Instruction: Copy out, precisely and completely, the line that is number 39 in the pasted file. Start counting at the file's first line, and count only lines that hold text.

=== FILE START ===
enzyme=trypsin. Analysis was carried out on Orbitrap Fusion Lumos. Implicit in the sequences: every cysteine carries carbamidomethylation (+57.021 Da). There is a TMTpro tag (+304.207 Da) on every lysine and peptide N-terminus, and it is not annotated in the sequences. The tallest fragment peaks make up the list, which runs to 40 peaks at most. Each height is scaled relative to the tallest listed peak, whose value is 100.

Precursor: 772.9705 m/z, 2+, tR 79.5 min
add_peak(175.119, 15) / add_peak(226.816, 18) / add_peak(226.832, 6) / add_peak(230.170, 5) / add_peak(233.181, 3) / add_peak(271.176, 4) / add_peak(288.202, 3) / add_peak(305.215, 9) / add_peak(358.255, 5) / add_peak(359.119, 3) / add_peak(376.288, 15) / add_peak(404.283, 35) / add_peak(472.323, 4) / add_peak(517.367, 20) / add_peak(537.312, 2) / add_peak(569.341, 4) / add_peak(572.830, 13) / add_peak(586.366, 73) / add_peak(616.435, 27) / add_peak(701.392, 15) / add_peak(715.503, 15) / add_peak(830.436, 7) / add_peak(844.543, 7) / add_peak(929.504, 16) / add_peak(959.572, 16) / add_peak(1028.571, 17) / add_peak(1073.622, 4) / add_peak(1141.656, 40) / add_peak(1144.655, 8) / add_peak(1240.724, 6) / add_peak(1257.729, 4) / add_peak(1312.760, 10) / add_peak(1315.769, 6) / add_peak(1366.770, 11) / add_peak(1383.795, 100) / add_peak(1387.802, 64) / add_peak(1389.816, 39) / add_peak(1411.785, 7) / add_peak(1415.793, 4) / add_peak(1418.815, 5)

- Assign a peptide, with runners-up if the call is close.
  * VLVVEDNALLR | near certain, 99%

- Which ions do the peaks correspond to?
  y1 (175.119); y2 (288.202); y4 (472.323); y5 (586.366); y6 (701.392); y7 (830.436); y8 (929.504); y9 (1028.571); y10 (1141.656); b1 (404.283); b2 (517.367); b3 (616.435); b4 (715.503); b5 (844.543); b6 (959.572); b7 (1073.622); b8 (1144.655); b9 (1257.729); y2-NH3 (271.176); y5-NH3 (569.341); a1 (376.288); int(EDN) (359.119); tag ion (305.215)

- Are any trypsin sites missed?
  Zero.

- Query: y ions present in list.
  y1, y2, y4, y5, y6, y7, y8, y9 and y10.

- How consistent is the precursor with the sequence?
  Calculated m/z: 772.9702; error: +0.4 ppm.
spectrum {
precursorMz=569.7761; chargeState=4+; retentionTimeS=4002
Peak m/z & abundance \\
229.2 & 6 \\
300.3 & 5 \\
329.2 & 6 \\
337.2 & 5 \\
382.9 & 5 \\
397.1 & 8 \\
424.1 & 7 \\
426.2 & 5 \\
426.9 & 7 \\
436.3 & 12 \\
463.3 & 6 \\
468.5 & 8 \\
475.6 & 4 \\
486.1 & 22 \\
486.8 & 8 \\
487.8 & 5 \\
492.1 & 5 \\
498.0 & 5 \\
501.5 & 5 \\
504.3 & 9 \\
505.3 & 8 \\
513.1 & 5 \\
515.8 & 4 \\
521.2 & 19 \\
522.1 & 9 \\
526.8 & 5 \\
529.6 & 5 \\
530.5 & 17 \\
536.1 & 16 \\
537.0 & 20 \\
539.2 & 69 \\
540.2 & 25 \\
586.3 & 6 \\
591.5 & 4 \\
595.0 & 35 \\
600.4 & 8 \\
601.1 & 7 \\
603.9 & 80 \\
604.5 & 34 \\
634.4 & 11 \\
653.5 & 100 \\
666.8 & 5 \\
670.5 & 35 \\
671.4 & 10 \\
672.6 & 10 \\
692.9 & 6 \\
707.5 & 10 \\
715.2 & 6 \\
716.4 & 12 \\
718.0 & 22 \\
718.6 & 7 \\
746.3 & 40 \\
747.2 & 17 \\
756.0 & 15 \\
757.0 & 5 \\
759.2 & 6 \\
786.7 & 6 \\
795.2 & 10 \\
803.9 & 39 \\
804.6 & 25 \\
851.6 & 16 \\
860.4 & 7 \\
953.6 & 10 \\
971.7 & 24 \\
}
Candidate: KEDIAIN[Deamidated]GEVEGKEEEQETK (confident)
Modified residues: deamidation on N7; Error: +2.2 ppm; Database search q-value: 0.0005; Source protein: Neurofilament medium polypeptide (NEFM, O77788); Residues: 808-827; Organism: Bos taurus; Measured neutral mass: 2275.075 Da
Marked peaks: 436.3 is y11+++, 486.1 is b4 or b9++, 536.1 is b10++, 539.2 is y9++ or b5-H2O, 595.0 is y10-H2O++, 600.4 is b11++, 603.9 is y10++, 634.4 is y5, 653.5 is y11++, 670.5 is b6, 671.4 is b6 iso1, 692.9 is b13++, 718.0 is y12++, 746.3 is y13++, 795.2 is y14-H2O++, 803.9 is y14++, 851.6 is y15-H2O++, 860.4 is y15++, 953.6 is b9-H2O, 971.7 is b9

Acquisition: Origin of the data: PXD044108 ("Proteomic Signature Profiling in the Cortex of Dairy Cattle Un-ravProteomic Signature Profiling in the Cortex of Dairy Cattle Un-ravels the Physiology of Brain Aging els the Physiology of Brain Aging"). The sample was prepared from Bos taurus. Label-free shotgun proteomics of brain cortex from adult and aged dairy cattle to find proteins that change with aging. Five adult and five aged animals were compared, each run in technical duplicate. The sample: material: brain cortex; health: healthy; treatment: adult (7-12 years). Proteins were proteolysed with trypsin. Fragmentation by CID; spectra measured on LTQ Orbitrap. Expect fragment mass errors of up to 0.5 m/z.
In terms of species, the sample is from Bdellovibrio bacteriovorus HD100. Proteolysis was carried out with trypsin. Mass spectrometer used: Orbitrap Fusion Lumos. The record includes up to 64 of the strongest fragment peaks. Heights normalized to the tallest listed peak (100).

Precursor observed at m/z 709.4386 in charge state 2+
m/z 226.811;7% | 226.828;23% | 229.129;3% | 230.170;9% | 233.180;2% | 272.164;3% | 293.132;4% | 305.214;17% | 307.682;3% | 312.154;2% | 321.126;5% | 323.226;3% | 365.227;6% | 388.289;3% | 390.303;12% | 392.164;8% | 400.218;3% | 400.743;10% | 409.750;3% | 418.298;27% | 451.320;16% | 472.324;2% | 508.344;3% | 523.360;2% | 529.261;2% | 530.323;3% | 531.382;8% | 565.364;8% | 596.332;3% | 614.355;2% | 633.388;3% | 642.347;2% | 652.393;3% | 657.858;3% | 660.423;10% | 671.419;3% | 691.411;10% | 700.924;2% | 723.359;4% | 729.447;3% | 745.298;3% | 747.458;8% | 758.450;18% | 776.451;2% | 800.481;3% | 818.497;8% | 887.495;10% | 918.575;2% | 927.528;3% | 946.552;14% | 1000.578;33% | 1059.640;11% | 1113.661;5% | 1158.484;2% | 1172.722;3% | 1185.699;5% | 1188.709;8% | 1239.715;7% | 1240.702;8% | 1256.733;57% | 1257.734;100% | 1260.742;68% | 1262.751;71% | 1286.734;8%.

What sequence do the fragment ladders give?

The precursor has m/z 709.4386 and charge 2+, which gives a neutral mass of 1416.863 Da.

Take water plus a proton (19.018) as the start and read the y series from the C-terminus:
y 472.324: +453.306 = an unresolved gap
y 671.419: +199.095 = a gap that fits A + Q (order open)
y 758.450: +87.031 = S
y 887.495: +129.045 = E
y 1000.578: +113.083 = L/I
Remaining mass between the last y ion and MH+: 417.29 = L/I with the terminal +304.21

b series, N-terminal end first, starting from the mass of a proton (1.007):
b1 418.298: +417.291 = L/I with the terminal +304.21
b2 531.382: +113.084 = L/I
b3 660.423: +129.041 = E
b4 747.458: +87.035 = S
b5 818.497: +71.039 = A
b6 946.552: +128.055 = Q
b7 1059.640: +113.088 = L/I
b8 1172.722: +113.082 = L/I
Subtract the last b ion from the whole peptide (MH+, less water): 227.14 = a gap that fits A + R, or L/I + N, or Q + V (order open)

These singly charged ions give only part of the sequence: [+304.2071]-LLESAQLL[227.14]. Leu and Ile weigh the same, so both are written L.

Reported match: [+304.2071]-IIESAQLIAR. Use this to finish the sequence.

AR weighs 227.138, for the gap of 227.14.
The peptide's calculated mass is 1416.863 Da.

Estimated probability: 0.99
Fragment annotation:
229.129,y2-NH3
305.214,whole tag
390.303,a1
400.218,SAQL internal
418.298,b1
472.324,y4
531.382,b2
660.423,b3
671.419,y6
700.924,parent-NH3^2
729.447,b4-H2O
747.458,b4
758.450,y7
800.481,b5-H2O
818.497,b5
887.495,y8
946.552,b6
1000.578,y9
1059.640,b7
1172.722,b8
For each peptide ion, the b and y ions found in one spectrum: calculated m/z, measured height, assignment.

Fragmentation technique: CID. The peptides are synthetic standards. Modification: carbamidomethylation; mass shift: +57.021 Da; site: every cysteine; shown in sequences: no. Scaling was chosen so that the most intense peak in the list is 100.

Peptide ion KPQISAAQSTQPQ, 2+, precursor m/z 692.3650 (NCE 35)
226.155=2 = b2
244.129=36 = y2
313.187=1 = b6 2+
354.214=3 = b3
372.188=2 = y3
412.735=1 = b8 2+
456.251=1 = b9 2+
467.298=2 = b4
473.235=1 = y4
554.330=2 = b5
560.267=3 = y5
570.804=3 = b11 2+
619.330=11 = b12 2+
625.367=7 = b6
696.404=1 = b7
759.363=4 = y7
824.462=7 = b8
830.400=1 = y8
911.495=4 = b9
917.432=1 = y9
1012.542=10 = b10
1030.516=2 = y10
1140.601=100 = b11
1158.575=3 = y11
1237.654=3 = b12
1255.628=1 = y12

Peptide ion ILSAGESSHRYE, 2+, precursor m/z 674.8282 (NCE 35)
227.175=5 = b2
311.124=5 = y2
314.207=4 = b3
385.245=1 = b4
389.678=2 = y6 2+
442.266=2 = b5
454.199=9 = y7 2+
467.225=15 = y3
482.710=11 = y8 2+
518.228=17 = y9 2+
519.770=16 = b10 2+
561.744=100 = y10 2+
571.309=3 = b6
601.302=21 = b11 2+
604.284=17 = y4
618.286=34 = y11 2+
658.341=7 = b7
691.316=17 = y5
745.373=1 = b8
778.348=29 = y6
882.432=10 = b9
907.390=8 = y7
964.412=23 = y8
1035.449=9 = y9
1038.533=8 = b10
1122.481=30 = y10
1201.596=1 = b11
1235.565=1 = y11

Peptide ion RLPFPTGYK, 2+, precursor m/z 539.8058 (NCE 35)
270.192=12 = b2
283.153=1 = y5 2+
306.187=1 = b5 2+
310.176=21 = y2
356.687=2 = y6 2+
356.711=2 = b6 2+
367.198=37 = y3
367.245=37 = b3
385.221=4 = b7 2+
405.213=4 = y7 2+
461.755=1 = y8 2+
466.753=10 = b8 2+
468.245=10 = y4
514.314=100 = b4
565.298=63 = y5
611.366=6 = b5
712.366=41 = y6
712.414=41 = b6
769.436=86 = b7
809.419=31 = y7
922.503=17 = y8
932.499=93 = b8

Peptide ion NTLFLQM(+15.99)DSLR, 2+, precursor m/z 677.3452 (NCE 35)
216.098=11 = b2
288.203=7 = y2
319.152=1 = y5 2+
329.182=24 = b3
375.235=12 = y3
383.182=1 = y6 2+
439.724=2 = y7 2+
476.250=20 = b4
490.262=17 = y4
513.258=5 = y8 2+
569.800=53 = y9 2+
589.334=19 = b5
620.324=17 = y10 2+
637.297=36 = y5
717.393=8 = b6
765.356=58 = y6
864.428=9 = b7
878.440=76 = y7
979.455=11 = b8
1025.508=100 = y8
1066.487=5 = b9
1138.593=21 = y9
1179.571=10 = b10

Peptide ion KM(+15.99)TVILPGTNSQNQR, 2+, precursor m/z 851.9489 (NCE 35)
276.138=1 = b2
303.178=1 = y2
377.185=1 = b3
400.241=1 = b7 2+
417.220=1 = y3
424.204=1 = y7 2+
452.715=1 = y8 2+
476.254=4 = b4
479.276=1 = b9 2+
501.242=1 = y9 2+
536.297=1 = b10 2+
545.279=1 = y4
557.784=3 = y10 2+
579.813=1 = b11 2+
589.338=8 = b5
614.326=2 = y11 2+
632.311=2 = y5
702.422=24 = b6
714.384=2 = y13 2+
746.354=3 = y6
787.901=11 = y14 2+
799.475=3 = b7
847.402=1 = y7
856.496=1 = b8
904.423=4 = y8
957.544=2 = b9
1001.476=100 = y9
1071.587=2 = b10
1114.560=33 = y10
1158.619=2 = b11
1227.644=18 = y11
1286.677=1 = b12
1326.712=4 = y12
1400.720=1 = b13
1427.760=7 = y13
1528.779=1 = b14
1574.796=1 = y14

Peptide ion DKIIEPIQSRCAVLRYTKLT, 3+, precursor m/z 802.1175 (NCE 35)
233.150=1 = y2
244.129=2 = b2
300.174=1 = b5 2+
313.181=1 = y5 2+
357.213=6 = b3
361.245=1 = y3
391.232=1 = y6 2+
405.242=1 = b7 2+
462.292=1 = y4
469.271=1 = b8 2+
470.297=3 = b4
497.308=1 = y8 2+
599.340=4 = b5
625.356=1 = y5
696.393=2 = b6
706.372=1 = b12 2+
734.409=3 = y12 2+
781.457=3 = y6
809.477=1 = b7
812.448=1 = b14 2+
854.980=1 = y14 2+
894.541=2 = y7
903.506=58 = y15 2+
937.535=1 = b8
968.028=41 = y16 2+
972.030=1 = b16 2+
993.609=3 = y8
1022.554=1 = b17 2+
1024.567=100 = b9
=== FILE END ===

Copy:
515.8 & 4 \\